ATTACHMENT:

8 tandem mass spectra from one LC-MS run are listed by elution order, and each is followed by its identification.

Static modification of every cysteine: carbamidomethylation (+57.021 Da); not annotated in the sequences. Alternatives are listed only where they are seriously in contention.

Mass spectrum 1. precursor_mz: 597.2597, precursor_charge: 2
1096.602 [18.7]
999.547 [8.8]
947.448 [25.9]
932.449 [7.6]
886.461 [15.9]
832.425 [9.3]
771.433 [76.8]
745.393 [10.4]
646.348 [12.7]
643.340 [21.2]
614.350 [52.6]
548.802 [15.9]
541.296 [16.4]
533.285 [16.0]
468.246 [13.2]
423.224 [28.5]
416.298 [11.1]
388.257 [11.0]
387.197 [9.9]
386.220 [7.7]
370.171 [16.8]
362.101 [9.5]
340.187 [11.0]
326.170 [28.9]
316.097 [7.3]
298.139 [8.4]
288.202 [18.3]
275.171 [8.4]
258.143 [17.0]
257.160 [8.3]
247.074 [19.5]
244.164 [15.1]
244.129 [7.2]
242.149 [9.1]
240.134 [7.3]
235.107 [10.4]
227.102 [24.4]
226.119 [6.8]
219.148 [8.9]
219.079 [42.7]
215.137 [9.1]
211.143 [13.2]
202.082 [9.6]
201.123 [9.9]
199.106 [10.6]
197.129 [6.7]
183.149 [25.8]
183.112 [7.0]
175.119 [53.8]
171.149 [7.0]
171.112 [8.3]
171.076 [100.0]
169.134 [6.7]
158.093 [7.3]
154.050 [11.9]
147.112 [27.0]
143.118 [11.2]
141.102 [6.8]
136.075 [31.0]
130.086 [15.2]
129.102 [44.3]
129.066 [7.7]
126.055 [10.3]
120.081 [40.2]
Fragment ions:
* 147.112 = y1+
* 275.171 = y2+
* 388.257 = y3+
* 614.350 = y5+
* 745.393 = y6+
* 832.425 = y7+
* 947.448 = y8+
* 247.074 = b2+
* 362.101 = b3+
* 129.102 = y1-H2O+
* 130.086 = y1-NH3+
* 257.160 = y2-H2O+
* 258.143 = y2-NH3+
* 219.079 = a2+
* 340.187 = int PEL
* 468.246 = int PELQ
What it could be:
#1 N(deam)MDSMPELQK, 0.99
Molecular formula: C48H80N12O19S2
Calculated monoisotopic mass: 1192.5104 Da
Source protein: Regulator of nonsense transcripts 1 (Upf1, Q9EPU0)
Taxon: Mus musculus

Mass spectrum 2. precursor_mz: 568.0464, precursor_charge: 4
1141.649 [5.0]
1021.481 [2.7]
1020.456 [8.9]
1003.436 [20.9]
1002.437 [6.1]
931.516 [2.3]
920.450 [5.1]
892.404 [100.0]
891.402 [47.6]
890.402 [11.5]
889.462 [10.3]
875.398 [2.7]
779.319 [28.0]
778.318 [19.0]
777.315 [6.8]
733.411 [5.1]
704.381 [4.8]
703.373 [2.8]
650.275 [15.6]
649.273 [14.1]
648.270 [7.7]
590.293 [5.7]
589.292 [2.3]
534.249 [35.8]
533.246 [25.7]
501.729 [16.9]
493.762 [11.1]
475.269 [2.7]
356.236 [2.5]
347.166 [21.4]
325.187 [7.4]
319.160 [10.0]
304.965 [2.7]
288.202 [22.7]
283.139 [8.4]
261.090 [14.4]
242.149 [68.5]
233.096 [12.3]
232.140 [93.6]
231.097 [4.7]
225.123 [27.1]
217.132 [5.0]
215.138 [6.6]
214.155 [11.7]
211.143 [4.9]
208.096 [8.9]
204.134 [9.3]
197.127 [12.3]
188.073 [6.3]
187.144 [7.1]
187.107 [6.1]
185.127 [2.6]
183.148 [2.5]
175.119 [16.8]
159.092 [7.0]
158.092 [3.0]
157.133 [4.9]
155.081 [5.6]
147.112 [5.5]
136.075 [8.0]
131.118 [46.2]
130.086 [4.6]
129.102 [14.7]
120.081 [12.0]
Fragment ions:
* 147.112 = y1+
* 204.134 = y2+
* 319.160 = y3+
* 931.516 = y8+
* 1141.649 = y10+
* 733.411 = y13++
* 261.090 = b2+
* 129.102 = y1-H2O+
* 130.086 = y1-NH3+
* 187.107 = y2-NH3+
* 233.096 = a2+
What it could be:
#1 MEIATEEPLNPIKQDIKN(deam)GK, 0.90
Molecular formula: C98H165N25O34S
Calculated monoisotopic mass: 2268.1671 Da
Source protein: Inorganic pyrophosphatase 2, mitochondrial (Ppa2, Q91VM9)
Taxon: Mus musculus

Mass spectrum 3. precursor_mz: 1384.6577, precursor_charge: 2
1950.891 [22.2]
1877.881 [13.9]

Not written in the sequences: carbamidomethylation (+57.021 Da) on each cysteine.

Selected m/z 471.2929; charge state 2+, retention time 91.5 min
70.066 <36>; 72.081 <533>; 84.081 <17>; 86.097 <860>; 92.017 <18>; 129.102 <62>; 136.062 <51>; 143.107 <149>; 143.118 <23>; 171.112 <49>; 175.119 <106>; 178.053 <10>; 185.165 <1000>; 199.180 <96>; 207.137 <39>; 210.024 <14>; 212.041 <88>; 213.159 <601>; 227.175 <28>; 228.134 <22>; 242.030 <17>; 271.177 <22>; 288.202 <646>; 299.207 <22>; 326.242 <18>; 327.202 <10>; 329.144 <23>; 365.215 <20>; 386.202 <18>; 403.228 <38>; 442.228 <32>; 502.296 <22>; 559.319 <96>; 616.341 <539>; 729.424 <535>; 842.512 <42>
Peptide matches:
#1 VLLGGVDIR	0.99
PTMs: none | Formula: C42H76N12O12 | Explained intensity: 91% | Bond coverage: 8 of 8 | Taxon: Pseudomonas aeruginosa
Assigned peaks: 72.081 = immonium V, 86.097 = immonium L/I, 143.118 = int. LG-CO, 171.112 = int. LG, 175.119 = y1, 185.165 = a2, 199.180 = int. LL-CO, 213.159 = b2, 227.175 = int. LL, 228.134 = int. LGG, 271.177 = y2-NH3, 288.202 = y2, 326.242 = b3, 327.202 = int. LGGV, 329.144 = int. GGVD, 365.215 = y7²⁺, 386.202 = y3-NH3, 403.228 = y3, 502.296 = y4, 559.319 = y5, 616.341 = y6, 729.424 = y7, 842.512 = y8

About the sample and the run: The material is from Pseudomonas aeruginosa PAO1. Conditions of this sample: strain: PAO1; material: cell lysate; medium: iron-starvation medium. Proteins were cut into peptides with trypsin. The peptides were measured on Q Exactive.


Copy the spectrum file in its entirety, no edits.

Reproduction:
8 tandem mass spectra from one LC-MS run are listed by elution order, and each is followed by its identification.

Static modification of every cysteine: carbamidomethylation (+57.021 Da); not annotated in the sequences. Alternatives are listed only where they are seriously in contention.

Mass spectrum 1. precursor_mz: 597.2597, precursor_charge: 2
1096.602 [18.7]
999.547 [8.8]
947.448 [25.9]
932.449 [7.6]
886.461 [15.9]
832.425 [9.3]
771.433 [76.8]
745.393 [10.4]
646.348 [12.7]
643.340 [21.2]
614.350 [52.6]
548.802 [15.9]
541.296 [16.4]
533.285 [16.0]
468.246 [13.2]
423.224 [28.5]
416.298 [11.1]
388.257 [11.0]
387.197 [9.9]
386.220 [7.7]
370.171 [16.8]
362.101 [9.5]
340.187 [11.0]
326.170 [28.9]
316.097 [7.3]
298.139 [8.4]
288.202 [18.3]
275.171 [8.4]
258.143 [17.0]
257.160 [8.3]
247.074 [19.5]
244.164 [15.1]
244.129 [7.2]
242.149 [9.1]
240.134 [7.3]
235.107 [10.4]
227.102 [24.4]
226.119 [6.8]
219.148 [8.9]
219.079 [42.7]
215.137 [9.1]
211.143 [13.2]
202.082 [9.6]
201.123 [9.9]
199.106 [10.6]
197.129 [6.7]
183.149 [25.8]
183.112 [7.0]
175.119 [53.8]
171.149 [7.0]
171.112 [8.3]
171.076 [100.0]
169.134 [6.7]
158.093 [7.3]
154.050 [11.9]
147.112 [27.0]
143.118 [11.2]
141.102 [6.8]
136.075 [31.0]
130.086 [15.2]
129.102 [44.3]
129.066 [7.7]
126.055 [10.3]
120.081 [40.2]
Fragment ions:
* 147.112 = y1+
* 275.171 = y2+
* 388.257 = y3+
* 614.350 = y5+
* 745.393 = y6+
* 832.425 = y7+
* 947.448 = y8+
* 247.074 = b2+
* 362.101 = b3+
* 129.102 = y1-H2O+
* 130.086 = y1-NH3+
* 257.160 = y2-H2O+
* 258.143 = y2-NH3+
* 219.079 = a2+
* 340.187 = int PEL
* 468.246 = int PELQ
What it could be:
#1 N(deam)MDSMPELQK, 0.99
Molecular formula: C48H80N12O19S2
Calculated monoisotopic mass: 1192.5104 Da
Source protein: Regulator of nonsense transcripts 1 (Upf1, Q9EPU0)
Taxon: Mus musculus

Mass spectrum 2. precursor_mz: 568.0464, precursor_charge: 4
1141.649 [5.0]
1021.481 [2.7]
1020.456 [8.9]
1003.436 [20.9]
1002.437 [6.1]
931.516 [2.3]
920.450 [5.1]
892.404 [100.0]
891.402 [47.6]
890.402 [11.5]
889.462 [10.3]
875.398 [2.7]
779.319 [28.0]
778.318 [19.0]
777.315 [6.8]
733.411 [5.1]
704.381 [4.8]
703.373 [2.8]
650.275 [15.6]
649.273 [14.1]
648.270 [7.7]
590.293 [5.7]
589.292 [2.3]
534.249 [35.8]
533.246 [25.7]
501.729 [16.9]
493.762 [11.1]
475.269 [2.7]
356.236 [2.5]
347.166 [21.4]
325.187 [7.4]
319.160 [10.0]
304.965 [2.7]
288.202 [22.7]
283.139 [8.4]
261.090 [14.4]
242.149 [68.5]
233.096 [12.3]
232.140 [93.6]
231.097 [4.7]
225.123 [27.1]
217.132 [5.0]
215.138 [6.6]
214.155 [11.7]
211.143 [4.9]
208.096 [8.9]
204.134 [9.3]
197.127 [12.3]
188.073 [6.3]
187.144 [7.1]
187.107 [6.1]
185.127 [2.6]
183.148 [2.5]
175.119 [16.8]
159.092 [7.0]
158.092 [3.0]
157.133 [4.9]
155.081 [5.6]
147.112 [5.5]
136.075 [8.0]
131.118 [46.2]
130.086 [4.6]
129.102 [14.7]
120.081 [12.0]
Fragment ions:
* 147.112 = y1+
* 204.134 = y2+
* 319.160 = y3+
* 931.516 = y8+
* 1141.649 = y10+
* 733.411 = y13++
* 261.090 = b2+
* 129.102 = y1-H2O+
* 130.086 = y1-NH3+
* 187.107 = y2-NH3+
* 233.096 = a2+
What it could be:
#1 MEIATEEPLNPIKQDIKN(deam)GK, 0.90
Molecular formula: C98H165N25O34S
Calculated monoisotopic mass: 2268.1671 Da
Source protein: Inorganic pyrophosphatase 2, mitochondrial (Ppa2, Q91VM9)
Taxon: Mus musculus

Mass spectrum 3. precursor_mz: 1384.6577, precursor_charge: 2
1950.891 [22.2]
1877.881 [13.9]

Not written in the sequences: carbamidomethylation (+57.021 Da) on each cysteine.

Selected m/z 471.2929; charge state 2+, retention time 91.5 min
70.066 <36>; 72.081 <533>; 84.081 <17>; 86.097 <860>; 92.017 <18>; 129.102 <62>; 136.062 <51>; 143.107 <149>; 143.118 <23>; 171.112 <49>; 175.119 <106>; 178.053 <10>; 185.165 <1000>; 199.180 <96>; 207.137 <39>; 210.024 <14>; 212.041 <88>; 213.159 <601>; 227.175 <28>; 228.134 <22>; 242.030 <17>; 271.177 <22>; 288.202 <646>; 299.207 <22>; 326.242 <18>; 327.202 <10>; 329.144 <23>; 365.215 <20>; 386.202 <18>; 403.228 <38>; 442.228 <32>; 502.296 <22>; 559.319 <96>; 616.341 <539>; 729.424 <535>; 842.512 <42>
Peptide matches:
#1 VLLGGVDIR	0.99
PTMs: none | Formula: C42H76N12O12 | Explained intensity: 91% | Bond coverage: 8 of 8 | Taxon: Pseudomonas aeruginosa
Assigned peaks: 72.081 = immonium V, 86.097 = immonium L/I, 143.118 = int. LG-CO, 171.112 = int. LG, 175.119 = y1, 185.165 = a2, 199.180 = int. LL-CO, 213.159 = b2, 227.175 = int. LL, 228.134 = int. LGG, 271.177 = y2-NH3, 288.202 = y2, 326.242 = b3, 327.202 = int. LGGV, 329.144 = int. GGVD, 365.215 = y7²⁺, 386.202 = y3-NH3, 403.228 = y3, 502.296 = y4, 559.319 = y5, 616.341 = y6, 729.424 = y7, 842.512 = y8

About the sample and the run: The material is from Pseudomonas aeruginosa PAO1. Conditions of this sample: strain: PAO1; material: cell lysate; medium: iron-starvation medium. Proteins were cut into peptides with trypsin. The peptides were measured on Q Exactive.